ANAHEIM, Calif. -- As marketing groups like Visit Florida contend with the perennial slashing of their budgets, Brand USA, the national marketing arm, is emerging as an ever more important tool to promote U.S. destinations abroad.

But this year, Brand USA's existence is just as vulnerable as that of any other destination marketing organization (DMO).

Speaking here at IPW, the U.S. Travel Association's annual conference, association CEO Roger Dow reiterated that Brand USA's reauthorization this year is "critical."

Nor did he mince words when asked about Visit Florida's loss of one-third of its budget.

"I think it's a huge mistake," Dow said. "I know what will happen. Next year, they'll say, 'See, it didn't make any difference.' It will take two or three years. We've seen it all over the country -- in Pennsylvania, the state of Washington, Colorado. They cut the budget, and a few years later tourism drops."

The Travel Promotion Act prohibits Brand USA from lobbying for itself, so U.S. Travel has made lobbying for it a top priority. But there is also a nationwide chorus of voices attesting that without Brand USA, they wouldn't have the reach they do in important and lucrative markets. 

David Lorenz, vice president of Pure Michigan, said that China became the DMO's top overseas market after working on that market for three years. Pure Michigan has its own Chinese-language website, which it launched with Brand USA. 

"Brand USA gives us reach around the world," he said. "A state like Michigan could never afford to be in Australia, Korea, China. We could never do consumer marketing there. How do you afford that? You can't, unless you work with the massive promotional marketing engine known as Brand USA."

Chris Thompson, CEO of Brand USA, said he hears over and over from destinations around the country how important the co-op marketing platforms and programs are. 

"If we're no longer around, then that disappears," he said. 

As to whether he thinks Brand USA will be reauthorized, Thompson said: "I'm very confident."

Visit Florida's 'surgical' approach

With Visit Florida's budget this year cut from $76 million to $50 million, its new chief marketing officer, Gerardo Llanes, whose past experience includes five years with the now-defunct Mexico Tourism Board, has his work cut out for him. 

Only one month into the job, Llanes said he is working on making the DMO's strategies and executions "more surgical."

"We have to be a lot more creative in how to use those funds," he said. "We'll really target where we'll have the biggest impact for the efforts we make. It's difficult, but at the end, that's what we have. We believe we can deliver the numbers anyway."

Visit Florida is no stranger to having to deal with budget slashing and existential threats. It was only two years ago that members of the Florida legislature tried to zero out its budget. Llanes said the DMO will simply have to make some sacrifices, such as doing away with advertising on network television, and will increase its trade partnerships with destinations in order to expand its budget.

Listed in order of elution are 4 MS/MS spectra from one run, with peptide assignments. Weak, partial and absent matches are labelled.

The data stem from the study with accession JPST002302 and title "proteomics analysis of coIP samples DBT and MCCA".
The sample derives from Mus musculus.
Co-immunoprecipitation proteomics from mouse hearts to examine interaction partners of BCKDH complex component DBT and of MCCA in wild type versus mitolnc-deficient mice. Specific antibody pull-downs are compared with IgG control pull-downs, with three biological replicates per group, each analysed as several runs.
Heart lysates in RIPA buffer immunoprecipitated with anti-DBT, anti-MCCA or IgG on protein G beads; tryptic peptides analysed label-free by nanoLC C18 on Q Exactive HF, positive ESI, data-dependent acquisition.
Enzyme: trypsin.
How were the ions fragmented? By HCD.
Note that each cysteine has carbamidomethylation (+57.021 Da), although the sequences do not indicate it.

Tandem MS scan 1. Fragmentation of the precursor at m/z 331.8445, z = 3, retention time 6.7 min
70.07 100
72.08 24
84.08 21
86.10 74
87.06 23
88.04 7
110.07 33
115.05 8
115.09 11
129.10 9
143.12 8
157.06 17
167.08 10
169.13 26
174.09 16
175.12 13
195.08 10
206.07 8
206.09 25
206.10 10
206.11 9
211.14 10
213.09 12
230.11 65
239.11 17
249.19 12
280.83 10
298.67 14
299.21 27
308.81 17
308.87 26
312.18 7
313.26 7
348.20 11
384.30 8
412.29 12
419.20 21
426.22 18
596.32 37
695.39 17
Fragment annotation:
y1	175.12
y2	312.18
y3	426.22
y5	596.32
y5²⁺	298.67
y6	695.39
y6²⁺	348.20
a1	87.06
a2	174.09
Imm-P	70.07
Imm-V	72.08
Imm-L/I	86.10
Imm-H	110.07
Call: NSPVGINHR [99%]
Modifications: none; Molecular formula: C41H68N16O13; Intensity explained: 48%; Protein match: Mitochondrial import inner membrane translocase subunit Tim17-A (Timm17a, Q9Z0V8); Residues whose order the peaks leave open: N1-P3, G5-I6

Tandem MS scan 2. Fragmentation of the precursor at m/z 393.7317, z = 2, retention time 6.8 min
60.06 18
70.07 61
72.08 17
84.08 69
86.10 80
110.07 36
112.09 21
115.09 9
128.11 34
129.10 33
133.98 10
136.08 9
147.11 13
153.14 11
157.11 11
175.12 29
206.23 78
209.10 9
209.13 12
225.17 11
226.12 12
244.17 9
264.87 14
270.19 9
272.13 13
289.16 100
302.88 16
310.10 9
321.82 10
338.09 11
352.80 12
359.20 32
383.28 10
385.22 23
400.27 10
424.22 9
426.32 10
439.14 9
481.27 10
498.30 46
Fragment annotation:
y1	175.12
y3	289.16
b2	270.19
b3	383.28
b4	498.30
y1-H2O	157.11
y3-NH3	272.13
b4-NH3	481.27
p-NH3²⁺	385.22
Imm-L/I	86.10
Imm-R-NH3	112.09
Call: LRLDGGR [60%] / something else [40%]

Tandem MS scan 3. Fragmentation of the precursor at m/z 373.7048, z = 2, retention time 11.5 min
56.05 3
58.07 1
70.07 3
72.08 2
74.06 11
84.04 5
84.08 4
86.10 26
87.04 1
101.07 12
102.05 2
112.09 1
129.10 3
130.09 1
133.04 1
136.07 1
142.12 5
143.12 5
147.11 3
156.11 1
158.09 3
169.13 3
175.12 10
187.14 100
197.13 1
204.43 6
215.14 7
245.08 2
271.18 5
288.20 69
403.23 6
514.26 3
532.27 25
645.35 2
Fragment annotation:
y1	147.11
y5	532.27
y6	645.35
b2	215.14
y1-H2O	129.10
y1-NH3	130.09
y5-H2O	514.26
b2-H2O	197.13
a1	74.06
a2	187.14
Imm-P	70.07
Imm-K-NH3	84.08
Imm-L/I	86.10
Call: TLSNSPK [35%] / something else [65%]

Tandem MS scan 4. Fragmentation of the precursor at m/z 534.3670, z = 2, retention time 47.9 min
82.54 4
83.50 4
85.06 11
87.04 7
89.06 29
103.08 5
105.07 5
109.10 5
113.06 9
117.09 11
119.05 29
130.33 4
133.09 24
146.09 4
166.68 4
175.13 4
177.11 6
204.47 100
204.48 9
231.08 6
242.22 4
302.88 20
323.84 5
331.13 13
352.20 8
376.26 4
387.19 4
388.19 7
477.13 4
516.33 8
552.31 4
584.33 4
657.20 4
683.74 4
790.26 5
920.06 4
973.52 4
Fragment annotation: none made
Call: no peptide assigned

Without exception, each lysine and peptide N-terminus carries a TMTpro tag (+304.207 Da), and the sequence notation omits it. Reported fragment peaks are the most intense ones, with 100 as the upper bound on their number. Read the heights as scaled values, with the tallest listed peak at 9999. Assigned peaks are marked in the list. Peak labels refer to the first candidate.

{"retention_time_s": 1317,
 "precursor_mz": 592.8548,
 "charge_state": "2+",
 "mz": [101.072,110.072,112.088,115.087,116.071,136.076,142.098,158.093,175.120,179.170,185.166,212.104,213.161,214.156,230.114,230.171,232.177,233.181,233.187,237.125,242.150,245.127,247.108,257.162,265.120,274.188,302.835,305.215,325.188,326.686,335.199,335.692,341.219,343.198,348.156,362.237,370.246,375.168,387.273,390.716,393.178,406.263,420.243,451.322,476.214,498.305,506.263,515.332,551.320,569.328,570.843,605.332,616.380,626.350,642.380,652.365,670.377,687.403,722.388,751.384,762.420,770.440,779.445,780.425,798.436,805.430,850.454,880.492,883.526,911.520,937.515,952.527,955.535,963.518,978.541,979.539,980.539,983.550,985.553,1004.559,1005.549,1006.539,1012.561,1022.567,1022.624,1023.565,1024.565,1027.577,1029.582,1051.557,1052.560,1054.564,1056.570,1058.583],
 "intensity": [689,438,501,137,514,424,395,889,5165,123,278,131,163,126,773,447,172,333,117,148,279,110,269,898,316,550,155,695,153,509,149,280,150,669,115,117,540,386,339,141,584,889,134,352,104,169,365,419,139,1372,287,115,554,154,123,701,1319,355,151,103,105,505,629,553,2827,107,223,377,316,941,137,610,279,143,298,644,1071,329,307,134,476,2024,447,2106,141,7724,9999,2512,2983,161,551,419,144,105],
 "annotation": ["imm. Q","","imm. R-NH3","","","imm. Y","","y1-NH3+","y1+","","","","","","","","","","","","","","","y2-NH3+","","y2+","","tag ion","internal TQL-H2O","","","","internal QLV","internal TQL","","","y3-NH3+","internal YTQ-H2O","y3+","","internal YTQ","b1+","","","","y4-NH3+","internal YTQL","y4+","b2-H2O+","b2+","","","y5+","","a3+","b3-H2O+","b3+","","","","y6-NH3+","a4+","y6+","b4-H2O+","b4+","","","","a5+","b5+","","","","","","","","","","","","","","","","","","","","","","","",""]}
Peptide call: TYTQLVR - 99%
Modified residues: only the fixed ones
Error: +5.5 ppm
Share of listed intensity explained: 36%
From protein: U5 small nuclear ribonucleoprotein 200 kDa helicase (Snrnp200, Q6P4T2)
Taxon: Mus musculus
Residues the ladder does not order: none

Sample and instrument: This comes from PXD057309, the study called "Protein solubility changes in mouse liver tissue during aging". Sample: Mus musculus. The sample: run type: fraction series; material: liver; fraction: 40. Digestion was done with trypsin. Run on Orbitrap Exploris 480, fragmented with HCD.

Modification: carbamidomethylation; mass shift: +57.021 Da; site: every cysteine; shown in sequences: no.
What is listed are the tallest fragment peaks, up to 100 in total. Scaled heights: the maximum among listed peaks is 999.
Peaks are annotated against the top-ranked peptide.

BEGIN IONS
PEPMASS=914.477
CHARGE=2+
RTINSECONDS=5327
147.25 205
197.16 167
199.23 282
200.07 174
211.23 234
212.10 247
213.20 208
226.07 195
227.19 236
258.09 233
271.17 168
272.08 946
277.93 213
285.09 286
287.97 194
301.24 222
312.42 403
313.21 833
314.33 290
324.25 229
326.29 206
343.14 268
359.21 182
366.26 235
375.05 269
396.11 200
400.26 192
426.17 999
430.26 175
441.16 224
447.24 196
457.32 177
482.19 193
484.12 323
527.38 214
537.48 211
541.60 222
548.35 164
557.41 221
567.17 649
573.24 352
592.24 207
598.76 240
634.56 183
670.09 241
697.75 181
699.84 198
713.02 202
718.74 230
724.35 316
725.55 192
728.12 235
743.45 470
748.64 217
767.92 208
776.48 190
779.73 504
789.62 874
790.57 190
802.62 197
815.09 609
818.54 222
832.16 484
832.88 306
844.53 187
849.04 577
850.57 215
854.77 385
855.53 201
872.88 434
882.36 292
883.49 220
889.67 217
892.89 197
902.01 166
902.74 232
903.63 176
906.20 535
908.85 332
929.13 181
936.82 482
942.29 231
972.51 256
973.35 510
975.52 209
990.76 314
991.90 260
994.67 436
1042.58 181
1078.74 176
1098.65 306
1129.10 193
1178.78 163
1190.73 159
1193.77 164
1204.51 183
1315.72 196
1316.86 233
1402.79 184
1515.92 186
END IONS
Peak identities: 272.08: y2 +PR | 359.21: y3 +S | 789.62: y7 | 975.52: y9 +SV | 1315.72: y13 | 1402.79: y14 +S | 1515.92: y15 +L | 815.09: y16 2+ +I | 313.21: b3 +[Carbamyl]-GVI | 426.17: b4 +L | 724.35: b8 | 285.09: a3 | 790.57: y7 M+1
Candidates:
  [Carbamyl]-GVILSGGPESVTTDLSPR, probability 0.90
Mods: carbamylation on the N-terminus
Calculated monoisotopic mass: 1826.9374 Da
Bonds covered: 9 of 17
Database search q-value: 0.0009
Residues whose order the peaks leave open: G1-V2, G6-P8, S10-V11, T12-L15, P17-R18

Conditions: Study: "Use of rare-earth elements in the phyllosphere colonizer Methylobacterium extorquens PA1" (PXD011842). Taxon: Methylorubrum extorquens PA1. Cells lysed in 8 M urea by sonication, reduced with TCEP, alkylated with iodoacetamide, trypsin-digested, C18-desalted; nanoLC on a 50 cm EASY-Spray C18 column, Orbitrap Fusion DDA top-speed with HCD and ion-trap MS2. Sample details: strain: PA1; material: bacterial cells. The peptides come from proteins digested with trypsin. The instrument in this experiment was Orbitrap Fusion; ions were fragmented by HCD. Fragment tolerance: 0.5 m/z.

"Brand USA will be very important," he said. "The reality is we need to find a way of getting more resources coming in for our marketing efforts, and those are co-ops, partnerships, maybe nontraditional tourist partnerships that will allow us to get more media value and media exposure." 

And just as Visit Florida needs Brand USA, the many smaller destinations in Florida that don't have the marketing budgets of an Orlando or a Miami need Visit Florida. 

"One of the roles we have is to help those smaller destinations to be able to access that tourism market that by themselves they wouldn't be able to reach," Llanes said. "The smaller ones really say, 'The Visit Florida platform allows me to have exposure I'd never have.'"

Llanes said those smaller destinations are "very concerned" and are individually and collectively working to get out the message that they need Visit Florida. 

"A lot of local businesses live or die from tourism," he said. "To me, it's bigger because they can't feed their families. It becomes a personal element."

Visit Florida, like Brand USA, will have to be reauthorized next year. And then its budget will have to be decided upon. Llanes is hoping this won't be a perennial issue going forward. 

"I'm starting to propose a different funding model so we can have more certainty in the money that comes in," he said. "There are different models that work around the world. We need to find the one that works for Florida."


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